For me, the choice between working in the woods and working in a cubicle is no choice at all. The freedom that comes from being outside, even in less than ideal weather, always trumps the stuffy confines of the office. Given the enjoyment that working in the woods brings, it’s easy to forget all the hazards that exist, both as part of the natural environment and as a result of the forestry equipment you depend on, specifically, the irreplaceable and venerable chain saw.
Environmental hazards and woodlot safety
Widow-makers, which are sometimes called “fool killers,” are partially broken limbs that hang freely, posing a serious danger to those working in close proximity. In a study published by the American Society of Agricultural and Biological Engineers, it was estimated that approximately 11 percent of all chain saw-related fatalities involved widow-makers.
Never attempt to fell a tree that contains a widow-maker; ideally you should avoid the tree and surrounding trees. For those with professional climbing skills, it’s often possible to set a rope or cable in the widow-maker and remove it by pulling/winching from a safe distance. However, even this method should be used with caution, since broken tops and limbs are usually a good indication of an unhealthy tree that could pose other threats to the climber/sawyer.
Another common woodlot hazard results from walking into the felling zone immediately after your tree has hit the ground. Chances are good that as your freshly felled tree swept through neighboring crowns on its downward descent, it knocked surrounding branches and deadwood loose. The problem is that there’s often a delay before these surrounding branches fall, and they can land on the unsuspecting sawyer who walks into the felling zone before the surrounding crowns have ceased to shake. In addition to waiting for the surrounding crowns to calm, look up and inspect neighboring crowns for newly created hazards, such as fresh widow-makers.
On the topic of felling zones: Before you make your back cut or strap cut, it’s important to always look down the felling lane one last time. Scan for people, pets, forgotten tools or anything else that may be in harm’s way.
From an ecological perspective, logging in winter avoids environmental impacts such as compaction and reduces the potential for soil erosion. From a safety perspective, working your woodlot in winter poses new challenges. Uneven footing, ice, and snow-covered obstacles such as rocks all present elements of danger that must be managed. Carrying a small shovel to dig out the base of trees as well as your escape route is important. Additionally, wearing calked boots will give you extra traction.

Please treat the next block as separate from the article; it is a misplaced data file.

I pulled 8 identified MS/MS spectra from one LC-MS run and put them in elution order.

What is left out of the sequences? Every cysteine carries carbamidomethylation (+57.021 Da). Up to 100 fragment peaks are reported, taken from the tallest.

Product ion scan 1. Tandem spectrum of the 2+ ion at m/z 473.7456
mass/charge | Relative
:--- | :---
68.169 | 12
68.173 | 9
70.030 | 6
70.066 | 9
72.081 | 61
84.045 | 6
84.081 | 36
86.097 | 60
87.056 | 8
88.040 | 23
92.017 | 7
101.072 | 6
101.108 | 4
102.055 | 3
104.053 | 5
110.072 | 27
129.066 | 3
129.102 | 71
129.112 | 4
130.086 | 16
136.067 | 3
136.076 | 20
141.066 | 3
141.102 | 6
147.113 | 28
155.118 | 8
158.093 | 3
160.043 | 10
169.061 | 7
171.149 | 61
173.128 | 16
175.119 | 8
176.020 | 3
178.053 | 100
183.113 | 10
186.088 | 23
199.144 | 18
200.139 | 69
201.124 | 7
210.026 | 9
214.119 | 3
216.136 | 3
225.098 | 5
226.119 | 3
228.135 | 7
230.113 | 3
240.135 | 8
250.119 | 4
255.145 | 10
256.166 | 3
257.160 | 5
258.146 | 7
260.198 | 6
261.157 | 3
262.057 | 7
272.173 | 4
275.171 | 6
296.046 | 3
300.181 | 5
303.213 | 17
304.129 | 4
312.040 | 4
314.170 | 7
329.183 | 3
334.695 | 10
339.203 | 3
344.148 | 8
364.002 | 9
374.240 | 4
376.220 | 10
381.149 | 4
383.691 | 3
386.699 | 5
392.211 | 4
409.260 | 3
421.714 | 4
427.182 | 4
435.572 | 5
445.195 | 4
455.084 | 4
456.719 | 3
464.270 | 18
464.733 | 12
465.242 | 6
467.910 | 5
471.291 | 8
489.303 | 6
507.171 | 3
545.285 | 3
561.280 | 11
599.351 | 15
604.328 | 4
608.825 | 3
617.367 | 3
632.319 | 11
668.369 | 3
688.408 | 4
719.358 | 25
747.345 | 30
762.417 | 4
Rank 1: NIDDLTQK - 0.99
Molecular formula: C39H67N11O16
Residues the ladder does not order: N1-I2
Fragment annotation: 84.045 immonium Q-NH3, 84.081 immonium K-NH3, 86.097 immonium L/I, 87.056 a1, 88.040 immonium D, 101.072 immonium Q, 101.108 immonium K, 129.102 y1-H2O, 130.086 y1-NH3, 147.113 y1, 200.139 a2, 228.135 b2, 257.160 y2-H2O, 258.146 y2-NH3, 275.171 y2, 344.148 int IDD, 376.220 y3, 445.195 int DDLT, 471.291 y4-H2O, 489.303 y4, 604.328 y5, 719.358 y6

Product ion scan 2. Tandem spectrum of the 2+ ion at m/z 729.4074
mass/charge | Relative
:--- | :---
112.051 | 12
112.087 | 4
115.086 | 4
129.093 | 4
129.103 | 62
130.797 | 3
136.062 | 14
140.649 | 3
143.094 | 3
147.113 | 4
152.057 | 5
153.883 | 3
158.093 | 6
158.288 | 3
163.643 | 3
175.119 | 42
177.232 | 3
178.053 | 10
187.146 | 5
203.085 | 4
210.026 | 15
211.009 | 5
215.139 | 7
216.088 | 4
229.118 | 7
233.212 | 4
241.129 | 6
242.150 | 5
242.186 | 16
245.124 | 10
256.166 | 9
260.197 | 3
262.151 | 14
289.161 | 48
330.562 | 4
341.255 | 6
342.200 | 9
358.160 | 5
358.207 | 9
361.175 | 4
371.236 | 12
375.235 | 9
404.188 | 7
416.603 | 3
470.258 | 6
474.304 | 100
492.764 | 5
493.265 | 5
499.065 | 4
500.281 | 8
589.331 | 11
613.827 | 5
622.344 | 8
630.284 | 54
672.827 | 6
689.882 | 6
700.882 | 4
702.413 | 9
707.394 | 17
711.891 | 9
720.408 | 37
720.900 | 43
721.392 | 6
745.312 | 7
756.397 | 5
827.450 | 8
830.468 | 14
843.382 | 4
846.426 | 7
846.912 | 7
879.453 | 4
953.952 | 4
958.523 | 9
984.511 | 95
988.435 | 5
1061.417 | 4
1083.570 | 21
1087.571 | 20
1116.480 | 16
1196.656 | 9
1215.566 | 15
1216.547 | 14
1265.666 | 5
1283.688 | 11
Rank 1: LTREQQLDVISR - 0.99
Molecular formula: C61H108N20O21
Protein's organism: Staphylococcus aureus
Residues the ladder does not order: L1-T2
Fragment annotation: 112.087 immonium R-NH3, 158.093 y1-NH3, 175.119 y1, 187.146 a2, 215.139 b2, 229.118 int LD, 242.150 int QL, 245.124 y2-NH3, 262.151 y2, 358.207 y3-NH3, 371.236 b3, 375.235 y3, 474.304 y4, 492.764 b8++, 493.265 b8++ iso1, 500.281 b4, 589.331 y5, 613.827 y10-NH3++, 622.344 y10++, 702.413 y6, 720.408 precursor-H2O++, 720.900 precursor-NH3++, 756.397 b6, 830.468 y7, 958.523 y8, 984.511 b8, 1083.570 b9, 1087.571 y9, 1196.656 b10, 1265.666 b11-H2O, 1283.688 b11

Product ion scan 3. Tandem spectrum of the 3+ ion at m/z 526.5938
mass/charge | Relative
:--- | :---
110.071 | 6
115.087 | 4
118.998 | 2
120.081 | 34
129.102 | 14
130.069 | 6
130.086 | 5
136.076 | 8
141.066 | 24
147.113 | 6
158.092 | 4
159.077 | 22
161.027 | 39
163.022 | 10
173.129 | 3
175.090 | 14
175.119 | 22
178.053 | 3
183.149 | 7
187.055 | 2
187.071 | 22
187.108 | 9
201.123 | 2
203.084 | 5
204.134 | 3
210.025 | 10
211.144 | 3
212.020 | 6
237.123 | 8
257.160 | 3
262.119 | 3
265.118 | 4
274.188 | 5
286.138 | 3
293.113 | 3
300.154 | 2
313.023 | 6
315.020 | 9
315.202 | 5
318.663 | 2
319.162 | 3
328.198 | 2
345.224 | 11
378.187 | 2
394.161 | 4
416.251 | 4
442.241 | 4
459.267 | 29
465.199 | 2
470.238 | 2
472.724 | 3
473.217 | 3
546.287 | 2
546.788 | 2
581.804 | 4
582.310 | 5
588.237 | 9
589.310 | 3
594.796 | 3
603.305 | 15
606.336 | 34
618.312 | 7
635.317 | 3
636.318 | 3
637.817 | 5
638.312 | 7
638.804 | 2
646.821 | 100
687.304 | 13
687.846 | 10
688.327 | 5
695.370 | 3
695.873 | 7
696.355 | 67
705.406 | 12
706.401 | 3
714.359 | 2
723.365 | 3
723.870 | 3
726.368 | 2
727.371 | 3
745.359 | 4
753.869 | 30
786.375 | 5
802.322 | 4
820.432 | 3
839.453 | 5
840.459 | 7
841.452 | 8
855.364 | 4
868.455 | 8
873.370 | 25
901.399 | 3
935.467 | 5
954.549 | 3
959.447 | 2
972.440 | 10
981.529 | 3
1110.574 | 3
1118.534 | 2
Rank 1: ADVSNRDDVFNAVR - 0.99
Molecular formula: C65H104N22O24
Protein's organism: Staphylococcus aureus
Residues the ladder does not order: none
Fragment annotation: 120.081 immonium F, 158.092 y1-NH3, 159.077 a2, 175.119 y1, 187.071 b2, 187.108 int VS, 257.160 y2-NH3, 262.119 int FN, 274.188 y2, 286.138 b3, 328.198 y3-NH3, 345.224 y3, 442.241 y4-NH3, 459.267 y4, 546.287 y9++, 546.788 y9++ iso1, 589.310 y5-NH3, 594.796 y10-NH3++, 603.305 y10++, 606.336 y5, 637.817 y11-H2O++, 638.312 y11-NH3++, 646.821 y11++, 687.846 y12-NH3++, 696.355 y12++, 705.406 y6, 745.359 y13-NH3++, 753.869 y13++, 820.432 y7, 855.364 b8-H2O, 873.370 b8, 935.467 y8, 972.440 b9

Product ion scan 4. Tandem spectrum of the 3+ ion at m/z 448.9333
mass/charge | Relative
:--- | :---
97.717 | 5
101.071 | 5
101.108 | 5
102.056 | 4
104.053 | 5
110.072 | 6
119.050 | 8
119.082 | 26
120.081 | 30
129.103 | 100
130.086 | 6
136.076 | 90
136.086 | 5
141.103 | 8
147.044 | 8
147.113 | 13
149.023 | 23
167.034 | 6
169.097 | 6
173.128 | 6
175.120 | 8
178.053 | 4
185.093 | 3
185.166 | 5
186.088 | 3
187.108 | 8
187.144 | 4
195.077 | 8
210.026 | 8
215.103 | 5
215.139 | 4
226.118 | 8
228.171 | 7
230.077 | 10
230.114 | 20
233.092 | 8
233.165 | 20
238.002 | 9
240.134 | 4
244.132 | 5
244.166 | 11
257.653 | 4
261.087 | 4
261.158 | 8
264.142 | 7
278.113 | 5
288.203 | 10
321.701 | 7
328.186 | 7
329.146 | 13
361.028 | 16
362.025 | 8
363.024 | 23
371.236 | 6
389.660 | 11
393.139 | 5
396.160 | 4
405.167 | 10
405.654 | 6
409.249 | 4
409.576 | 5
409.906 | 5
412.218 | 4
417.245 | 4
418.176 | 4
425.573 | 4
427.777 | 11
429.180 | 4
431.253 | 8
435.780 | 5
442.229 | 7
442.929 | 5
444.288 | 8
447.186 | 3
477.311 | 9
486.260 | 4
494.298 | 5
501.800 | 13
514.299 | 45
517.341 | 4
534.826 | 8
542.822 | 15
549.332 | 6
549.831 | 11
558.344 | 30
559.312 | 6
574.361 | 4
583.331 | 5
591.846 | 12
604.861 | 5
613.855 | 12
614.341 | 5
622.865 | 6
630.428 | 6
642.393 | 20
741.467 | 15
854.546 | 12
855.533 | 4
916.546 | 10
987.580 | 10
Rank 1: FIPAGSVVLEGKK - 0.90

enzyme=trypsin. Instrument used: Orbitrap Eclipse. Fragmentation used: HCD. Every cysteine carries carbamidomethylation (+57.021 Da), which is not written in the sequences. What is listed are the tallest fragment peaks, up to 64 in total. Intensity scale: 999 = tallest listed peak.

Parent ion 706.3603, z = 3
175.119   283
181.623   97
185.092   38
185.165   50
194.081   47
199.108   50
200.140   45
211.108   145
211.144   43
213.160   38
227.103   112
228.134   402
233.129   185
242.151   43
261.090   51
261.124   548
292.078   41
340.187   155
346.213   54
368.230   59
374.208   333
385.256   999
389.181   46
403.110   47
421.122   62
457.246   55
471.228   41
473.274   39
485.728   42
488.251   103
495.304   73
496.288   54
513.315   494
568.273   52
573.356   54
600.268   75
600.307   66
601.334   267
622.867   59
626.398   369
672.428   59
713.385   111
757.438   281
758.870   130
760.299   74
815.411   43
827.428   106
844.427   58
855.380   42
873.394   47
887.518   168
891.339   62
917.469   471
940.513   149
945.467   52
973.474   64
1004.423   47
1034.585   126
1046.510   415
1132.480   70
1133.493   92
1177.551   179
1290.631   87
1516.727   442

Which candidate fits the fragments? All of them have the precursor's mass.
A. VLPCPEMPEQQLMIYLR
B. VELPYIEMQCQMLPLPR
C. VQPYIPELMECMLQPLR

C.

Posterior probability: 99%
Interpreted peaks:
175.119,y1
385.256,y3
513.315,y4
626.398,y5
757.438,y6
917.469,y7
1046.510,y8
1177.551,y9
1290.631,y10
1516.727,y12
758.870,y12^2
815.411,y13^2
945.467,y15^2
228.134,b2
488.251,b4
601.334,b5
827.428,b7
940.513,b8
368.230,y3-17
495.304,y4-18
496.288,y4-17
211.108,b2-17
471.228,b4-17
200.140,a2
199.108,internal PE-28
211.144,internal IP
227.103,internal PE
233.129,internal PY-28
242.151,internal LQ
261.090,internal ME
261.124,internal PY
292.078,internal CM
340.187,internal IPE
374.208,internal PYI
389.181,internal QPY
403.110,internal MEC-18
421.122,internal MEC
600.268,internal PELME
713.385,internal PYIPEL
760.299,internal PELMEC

Since sound forestry often involves removing unacceptable growing stock, or UGS, you should be prepared to encounter defects that may make the harvesting process more dangerous. One common defect is ring shake, which can cause the tree to split or barber chair during the felling process. Barber chairs (vertical splitting of the tree during felling) are also more common in straight-grained species. Specifically, the risk is that as the tree splits, it can kick back toward the sawyer without warning. Trees with internal defects such as heart rot, as well as winter-cut trees with heavy, snow-filled crowns, are particularly susceptible to barber chairing.
Over the last decade, I’ve taught several hundred students to use chain saws. My favorite students are those who have never touched a chain saw before; in other words, those students who haven’t developed unsafe habits. The errors described below are incredibly common – and incredibly dangerous.
Drop starting – Drop starting saws was once standard practice, but it’s very dangerous because the bar of the chain saw is unsupported. The risk is that as the saw fires to life, the bar can flip up and cut the sawyer on the arm, chest or face. A safer method is the “crotch start,” where the saw is safely braced between your legs. An alternate method is ground starting, where your right foot is placed in the rear handle guard of the saw.
Backward hands – All chain saws are designed to be operated with your right hand on the rear handle (operating the throttle) and your left hand on the top handle. Reversing this is extremely dangerous, putting the bar of the saw right next to your leg.
Sawing above shoulder height – Another common mistake is the temptation to reach up and “prune” with the chain saw. This position is outside of your control zone and can result in the saw kicking back, with the bar moving toward your face/shoulder.
One-handed sawing – This careless operating error is often practiced with smaller chain saws, where the operator removes his/her hand “for just a second.” The consequence is that the saw doesn’t have any downward control, which greatly increases the chance of kickback.
Setting the chain brake – All modern chain saws are equipped with an inertia chain brake that can be operated manually. As a rule of thumb, you should set the brake if you’re taking three or more steps. The brake and handle are designed so that you don’t need to remove your hand to set the brake. Instead, simply rotate your left wrist forward to activate the brake.
Close contact – Many new chain saw operators assume that the farther they hold the saw from their body, the safer they are. Unfortunately, holding the saw far away from the body only increases fatigue and makes it more likely that you’ll lose your balance.
Personal protective equipment – Commonly referred to as PPE, this should be viewed as the minimum safety equipment while working in the woodlot: chain saw chaps, forestry helmet with face and ear protection, safety-toe boots and properly fitting work gloves. Collectively, this equipment will help to protect you from the most common chain saw injuries, making your time in the woodlot both more productive and enjoyable.